Essential fatty acids: Due to the unfortunately short-sighted recommendations of the American Dietary Association and others, many Americans are still programmed to thing that dietary fat equals body fat. But, as can be plainly seen by the disturbing upward trend in obesity while we’ve simultaneously gone low-fat, this thinking is just plain wrong. Essential fats are just like they sound – essential. A preliminary study in Scotland showed a decrease in muscle loss in women who supplemented with essential fats. Essential fats are required in the creation of every cell! Also, they help reduce inflammation, which is a culprit in muscle wasting. Get good fats from things like oily fish (salmon, cod, tuna [no more than twice a week with the tuna]), chai seed (easy to throw into a smoothie), flax seed (grind it right before using, and don’t cook it), avocados, coconut, hemp seed, pumpkin seed, walnuts, almonds, and omega-3 eggs.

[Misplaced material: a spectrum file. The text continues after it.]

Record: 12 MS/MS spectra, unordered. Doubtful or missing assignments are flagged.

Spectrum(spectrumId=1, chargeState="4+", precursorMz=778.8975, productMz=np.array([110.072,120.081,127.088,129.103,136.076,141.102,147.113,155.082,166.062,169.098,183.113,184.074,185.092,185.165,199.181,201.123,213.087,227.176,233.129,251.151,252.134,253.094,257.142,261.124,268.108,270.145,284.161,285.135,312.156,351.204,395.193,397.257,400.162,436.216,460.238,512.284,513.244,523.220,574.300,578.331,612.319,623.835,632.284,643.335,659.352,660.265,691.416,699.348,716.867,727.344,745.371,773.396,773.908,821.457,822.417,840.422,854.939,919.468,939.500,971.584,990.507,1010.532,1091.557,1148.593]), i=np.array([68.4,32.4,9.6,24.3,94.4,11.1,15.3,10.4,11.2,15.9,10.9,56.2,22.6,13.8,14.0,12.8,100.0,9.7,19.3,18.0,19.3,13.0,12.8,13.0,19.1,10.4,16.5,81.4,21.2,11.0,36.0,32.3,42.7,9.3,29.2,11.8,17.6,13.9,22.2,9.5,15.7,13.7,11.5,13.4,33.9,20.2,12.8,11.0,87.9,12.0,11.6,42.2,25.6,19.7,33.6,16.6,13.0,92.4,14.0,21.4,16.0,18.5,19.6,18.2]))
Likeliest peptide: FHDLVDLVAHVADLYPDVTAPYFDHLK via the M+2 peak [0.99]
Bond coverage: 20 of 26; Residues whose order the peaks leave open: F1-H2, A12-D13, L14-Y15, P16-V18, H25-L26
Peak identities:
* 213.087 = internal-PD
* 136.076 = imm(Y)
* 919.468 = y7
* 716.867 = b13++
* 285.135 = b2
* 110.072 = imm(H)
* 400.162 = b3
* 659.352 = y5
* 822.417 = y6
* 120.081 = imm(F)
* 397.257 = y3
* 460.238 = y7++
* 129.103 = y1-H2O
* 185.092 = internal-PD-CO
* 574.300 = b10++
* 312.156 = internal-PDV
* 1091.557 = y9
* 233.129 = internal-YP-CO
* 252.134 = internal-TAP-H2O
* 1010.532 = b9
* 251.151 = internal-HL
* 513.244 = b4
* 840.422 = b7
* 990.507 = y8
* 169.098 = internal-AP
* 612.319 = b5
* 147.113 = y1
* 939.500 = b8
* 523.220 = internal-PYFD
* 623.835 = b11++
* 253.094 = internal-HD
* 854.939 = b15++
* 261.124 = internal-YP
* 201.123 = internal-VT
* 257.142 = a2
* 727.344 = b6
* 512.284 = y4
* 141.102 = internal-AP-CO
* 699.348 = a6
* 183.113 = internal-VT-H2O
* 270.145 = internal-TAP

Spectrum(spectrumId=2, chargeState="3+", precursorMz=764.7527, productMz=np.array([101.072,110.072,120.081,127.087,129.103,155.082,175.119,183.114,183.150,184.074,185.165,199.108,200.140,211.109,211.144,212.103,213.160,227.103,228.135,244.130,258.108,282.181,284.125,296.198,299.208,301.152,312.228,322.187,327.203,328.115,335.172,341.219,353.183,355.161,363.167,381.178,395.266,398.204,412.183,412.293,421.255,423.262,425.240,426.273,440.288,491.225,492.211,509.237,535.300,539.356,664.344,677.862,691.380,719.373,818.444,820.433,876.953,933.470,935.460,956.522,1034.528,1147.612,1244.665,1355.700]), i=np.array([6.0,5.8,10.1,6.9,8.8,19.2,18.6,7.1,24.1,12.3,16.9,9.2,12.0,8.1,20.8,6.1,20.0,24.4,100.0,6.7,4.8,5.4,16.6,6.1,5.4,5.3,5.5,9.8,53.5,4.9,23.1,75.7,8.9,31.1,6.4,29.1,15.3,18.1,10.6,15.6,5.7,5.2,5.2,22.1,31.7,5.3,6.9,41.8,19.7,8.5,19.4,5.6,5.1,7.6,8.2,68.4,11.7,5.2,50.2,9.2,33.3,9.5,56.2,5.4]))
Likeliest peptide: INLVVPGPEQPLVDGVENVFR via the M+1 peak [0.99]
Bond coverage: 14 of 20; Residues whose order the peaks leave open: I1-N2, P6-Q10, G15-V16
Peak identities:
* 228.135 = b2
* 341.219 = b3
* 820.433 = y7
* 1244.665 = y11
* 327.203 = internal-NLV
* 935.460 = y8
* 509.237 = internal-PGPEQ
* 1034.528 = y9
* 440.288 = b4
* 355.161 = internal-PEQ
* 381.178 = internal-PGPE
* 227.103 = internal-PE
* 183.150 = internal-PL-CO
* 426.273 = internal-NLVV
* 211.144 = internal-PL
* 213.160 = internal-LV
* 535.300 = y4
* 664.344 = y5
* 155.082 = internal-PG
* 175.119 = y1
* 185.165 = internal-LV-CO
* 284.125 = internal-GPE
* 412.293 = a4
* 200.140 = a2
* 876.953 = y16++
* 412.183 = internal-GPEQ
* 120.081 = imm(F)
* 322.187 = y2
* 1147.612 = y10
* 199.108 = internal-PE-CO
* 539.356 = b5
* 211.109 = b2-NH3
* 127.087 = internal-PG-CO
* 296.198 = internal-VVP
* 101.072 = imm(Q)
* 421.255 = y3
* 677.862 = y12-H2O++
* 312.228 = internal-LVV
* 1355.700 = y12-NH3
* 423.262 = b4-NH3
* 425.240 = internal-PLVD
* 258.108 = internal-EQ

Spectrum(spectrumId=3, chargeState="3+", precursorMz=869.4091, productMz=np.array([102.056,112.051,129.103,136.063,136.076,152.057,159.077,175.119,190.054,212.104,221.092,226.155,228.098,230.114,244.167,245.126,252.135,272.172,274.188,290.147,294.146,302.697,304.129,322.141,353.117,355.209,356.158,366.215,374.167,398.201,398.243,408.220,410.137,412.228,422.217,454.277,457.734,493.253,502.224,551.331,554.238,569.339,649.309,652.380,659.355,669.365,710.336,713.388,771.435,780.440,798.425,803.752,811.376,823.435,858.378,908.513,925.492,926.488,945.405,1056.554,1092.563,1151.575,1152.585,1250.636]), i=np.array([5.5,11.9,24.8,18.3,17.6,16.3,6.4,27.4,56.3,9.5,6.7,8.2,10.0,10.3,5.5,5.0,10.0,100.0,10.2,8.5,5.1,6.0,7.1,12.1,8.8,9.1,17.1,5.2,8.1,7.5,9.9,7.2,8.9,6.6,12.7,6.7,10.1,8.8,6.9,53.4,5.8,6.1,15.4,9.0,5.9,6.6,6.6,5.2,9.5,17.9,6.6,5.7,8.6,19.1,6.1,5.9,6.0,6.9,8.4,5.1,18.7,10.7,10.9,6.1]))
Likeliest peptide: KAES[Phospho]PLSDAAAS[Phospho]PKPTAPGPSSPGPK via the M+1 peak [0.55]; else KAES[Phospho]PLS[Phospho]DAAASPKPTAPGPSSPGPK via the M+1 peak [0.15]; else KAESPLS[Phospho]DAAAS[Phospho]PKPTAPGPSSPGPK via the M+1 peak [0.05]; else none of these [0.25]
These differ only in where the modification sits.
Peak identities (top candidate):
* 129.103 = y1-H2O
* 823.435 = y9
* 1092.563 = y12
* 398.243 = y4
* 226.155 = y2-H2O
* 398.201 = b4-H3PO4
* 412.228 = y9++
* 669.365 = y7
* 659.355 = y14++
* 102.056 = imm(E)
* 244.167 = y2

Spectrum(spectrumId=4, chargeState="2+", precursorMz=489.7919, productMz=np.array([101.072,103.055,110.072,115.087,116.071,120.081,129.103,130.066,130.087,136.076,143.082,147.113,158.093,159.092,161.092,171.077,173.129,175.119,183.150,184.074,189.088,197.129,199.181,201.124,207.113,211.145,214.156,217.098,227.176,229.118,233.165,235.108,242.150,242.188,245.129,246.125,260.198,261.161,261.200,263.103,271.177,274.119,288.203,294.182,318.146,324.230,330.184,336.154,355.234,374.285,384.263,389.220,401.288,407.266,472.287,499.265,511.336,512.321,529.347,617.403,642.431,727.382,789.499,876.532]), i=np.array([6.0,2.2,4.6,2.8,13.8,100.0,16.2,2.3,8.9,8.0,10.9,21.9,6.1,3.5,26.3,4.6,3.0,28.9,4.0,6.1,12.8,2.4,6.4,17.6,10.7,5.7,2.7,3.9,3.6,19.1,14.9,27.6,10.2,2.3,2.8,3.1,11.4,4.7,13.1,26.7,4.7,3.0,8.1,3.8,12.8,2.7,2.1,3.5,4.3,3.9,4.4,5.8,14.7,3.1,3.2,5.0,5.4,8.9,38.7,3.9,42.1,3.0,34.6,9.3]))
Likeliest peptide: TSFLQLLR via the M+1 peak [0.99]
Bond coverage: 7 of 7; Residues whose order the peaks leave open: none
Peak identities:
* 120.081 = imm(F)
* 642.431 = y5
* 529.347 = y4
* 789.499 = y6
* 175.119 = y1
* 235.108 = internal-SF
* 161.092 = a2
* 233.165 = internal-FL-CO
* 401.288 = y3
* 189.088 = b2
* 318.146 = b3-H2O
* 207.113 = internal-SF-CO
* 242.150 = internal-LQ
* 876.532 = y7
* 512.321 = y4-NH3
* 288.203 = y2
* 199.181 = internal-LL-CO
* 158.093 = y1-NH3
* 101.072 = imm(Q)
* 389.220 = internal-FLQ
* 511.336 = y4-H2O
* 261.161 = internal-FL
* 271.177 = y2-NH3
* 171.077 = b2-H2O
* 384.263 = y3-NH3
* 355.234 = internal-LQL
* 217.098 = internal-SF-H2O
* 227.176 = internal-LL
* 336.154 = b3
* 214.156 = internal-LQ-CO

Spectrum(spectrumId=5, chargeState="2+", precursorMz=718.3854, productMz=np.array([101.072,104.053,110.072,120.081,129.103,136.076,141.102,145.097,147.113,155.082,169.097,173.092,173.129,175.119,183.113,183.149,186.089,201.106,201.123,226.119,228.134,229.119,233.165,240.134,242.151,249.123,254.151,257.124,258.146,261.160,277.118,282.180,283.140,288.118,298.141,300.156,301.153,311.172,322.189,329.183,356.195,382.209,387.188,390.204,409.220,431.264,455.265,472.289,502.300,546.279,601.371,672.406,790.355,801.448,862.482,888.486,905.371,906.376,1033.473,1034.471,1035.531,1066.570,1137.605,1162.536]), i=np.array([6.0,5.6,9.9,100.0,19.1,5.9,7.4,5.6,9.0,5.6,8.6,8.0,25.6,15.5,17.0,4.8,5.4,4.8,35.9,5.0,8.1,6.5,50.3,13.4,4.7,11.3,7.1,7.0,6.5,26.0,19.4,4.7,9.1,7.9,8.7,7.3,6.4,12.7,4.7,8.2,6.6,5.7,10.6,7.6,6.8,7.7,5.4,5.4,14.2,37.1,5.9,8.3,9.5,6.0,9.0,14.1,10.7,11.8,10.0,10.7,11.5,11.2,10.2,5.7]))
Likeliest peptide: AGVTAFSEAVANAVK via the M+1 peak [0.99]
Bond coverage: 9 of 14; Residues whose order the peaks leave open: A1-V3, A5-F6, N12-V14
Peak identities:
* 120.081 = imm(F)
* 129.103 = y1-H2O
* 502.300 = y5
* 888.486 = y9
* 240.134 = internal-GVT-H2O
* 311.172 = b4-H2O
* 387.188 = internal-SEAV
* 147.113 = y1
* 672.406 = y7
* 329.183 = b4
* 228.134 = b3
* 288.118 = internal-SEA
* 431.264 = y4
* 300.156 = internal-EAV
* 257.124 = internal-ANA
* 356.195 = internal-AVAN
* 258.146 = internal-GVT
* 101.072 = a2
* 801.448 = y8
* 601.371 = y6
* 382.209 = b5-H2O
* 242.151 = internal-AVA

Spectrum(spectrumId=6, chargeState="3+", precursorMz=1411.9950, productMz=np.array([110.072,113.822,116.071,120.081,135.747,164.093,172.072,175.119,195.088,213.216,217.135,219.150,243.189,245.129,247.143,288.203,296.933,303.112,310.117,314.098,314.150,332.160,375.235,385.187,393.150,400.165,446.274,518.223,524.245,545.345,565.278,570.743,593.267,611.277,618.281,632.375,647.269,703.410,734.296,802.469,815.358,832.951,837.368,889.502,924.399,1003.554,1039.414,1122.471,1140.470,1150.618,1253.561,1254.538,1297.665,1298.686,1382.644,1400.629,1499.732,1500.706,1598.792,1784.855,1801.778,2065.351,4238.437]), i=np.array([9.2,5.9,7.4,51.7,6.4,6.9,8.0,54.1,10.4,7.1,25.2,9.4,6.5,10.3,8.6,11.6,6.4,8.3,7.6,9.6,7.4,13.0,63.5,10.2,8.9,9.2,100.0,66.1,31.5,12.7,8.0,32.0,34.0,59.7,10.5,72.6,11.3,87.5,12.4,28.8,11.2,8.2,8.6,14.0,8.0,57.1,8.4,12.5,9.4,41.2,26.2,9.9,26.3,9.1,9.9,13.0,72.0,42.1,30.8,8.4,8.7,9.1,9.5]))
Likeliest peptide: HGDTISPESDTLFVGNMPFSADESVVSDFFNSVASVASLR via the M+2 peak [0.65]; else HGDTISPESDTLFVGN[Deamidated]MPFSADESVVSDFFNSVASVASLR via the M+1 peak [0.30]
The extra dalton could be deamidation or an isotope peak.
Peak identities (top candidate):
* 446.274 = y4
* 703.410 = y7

Protein: Protein is essential for muscle production. Make sure to eat modest amounts several times a day. Four ounces of high quality protein (lean meat, fish, organic whey, non-fat hormone-free Greek yogurt, egg whites) or somewhat larger amounts of beans, rice protein, and organic (non-GMO) soy, three to five times a day, is usually sufficient. However, with protein consumption, the issue isn’t just eating it, but actually digesting it.
There is a major impediment to digesting protein as we get older: decline in stomach acid. We need a highly acidic stomach to start the protein digestion process. Like a vat of acid. But there is a natural decline in acid production as we age, and, even worse, many people are on acid-blocking drugs to manage acid-reflux.
If you’re on acid-blocking drugs, I highly encourage you to start working with a naturally-oriented doctor who can help you get off of them. Stomach acid is not intrinsically bad. The problem with reflux is only that the acid is ending up in the wrong place (the esophagus instead of the stomach). A holistic (meaning, respecting the health of the whole individual) fix for acid-reflux is not to stop stomach acid production or neutralize it, but to simply keep it where it belongs. There are ways to do this. Besides actually repairing the real problem instead of covering it with a band-aid, when you have healthy amounts of stomach acid, you’ll be actually breaking down your food and absorbing nutrients more efficiently and you’ll feel better!